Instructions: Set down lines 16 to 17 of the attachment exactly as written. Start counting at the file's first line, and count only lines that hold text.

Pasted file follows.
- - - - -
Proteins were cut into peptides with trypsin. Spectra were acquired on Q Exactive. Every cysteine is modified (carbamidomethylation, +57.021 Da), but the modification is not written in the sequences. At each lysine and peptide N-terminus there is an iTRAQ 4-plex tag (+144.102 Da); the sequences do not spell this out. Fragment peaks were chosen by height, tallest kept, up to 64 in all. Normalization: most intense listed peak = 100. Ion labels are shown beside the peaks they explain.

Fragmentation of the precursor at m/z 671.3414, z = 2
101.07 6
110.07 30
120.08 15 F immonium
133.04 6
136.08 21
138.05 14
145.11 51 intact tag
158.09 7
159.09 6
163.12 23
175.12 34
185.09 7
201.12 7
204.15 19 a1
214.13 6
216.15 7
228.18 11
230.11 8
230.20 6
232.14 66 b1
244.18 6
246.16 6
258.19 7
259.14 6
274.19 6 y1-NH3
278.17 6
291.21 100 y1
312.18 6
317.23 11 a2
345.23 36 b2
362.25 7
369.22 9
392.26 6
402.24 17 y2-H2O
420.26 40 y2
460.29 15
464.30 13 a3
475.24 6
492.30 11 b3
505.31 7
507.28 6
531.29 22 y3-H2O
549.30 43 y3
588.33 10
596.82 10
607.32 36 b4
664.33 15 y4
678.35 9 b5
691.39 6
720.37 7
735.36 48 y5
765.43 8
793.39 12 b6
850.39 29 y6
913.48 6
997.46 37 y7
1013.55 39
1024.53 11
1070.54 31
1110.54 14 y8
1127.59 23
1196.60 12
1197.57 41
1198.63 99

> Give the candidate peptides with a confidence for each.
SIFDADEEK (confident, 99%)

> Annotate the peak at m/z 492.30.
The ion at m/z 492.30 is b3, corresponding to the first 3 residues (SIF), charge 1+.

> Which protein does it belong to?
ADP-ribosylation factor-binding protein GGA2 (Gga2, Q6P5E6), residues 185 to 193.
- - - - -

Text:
204.15 19 a1
214.13 6